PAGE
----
Have you ever had the perfect photo ruined by someone with their eyes closed in the shot? You could fix the problem with a bit of cloning from an alternate shot using a photo editing app -- but Adobe is making the process much easier in the new 2018 version of Photoshop Elements with a dedicated 'Open Closed Eyes' feature.
You can spend an entire career using Photoshop and still not master the software's every last feature, but that complexity can be intimidating to the millions of amateur photographers born from the advent of affordable digital-SLRs, and even smartphones. That's where Photoshop Elements comes in. It's a lighter version of Photoshop with training wheels that simplifies many popular photo editing techniques. A better way to describe it might be as a version of Photoshop your parents could stumble their way through with minimal phone calls to you.
Experienced pixel pushers will almost certainly continue to balk at Elements' limited feature set and hand-holding. New features like turning a photo into a watercolor painting, automatically creating ghost-like double exposures, or adding shape overlays to your shots seem tailored to the scrapbooking crowd. But thanks in part to Adobe Sensei, the company's artificial intelligence and machine learning framework, Photoshop Elements' automated features are becoming appealing to more than just dabblers.
If you're a little too trigger happy with your camera's shutter button, Photoshop Elements 2018 makes it easier to wrangle thousands of photos by intelligently curating the best shots based on visible faces, and the perceived technical quality of the shot. It also makes swapping out the background of a photo an easier, one-click affair, and improves the challenge of making complex selections by letting you simply drag a box around the object or person you want isolated. The edge detection and refinement of the mask is all handled by an AI-powered algorithm that's invisible to users.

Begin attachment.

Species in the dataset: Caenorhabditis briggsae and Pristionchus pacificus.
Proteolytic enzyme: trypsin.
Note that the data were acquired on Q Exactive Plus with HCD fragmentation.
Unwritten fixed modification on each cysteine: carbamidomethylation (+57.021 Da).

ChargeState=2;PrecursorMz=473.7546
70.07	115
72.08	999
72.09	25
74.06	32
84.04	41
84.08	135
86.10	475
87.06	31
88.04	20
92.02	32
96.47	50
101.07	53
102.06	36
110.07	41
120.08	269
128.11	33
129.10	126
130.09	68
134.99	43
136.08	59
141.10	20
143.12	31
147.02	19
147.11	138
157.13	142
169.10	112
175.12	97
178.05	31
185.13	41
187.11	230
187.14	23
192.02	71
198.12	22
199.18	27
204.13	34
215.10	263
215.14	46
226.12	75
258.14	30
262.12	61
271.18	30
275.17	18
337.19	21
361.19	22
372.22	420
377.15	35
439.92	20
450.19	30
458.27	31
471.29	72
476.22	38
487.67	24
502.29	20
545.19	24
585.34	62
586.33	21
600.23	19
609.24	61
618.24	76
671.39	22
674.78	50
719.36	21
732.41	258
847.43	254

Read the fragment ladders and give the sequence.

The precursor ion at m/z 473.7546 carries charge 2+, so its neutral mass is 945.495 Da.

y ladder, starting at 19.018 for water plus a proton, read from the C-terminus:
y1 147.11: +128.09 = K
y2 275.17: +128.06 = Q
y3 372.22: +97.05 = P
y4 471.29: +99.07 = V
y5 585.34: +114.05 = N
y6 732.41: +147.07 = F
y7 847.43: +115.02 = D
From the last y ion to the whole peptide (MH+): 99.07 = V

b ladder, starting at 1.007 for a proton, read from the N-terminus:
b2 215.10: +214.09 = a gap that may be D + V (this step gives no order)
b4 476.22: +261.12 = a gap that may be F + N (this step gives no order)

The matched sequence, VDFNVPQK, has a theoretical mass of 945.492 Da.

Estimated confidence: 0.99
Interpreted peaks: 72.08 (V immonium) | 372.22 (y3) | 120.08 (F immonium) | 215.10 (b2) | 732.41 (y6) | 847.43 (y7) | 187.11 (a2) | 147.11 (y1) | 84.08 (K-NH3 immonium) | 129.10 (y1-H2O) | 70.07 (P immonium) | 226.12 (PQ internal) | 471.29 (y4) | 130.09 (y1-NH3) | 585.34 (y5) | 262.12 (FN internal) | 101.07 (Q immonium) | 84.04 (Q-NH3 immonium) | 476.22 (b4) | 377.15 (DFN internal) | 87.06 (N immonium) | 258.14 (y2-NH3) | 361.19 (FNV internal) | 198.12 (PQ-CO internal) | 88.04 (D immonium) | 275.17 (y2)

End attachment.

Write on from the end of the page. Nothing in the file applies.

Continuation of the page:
But Photoshop Elements 2018's most compelling new trick makes it easier to rescue a photo ruined by a blink. Calling it 'Open Closed Eyes' might be over-selling the feature a bit, as it doesn't magically reveal what's under a subject's closed eyelids. Instead, users specify which face in an image has closed eyes, and then select a handful of alternate shots from Elements' photo library where the person has their eyes open. The software will then automatically select a set of eyes that best matches the closed ones (based on lighting, time of day, etc.), and automatically swap them into the shot.
In the past, features like this from Adobe were always hit and miss, and seemingly only worked best during product demos using sample shots that were tailored to an algorithm's strengths. But now that these features are powered by a machine learning framework, they can be -- in theory -- perpetually improved every time a software update is released. Over time they will continue to learn how to handle a more diverse variety of photos as they process more and more samples.
So while Photoshop Elements might not have the robust manual toolset that Photoshop does, it might be time to stop looking down on the cheaper, $US100 ($128) alternative to Adobe's flagship product. If a bit of artificial intelligence can streamline your workflow with pretty impressive results, there's nothing wrong with taking the easy route.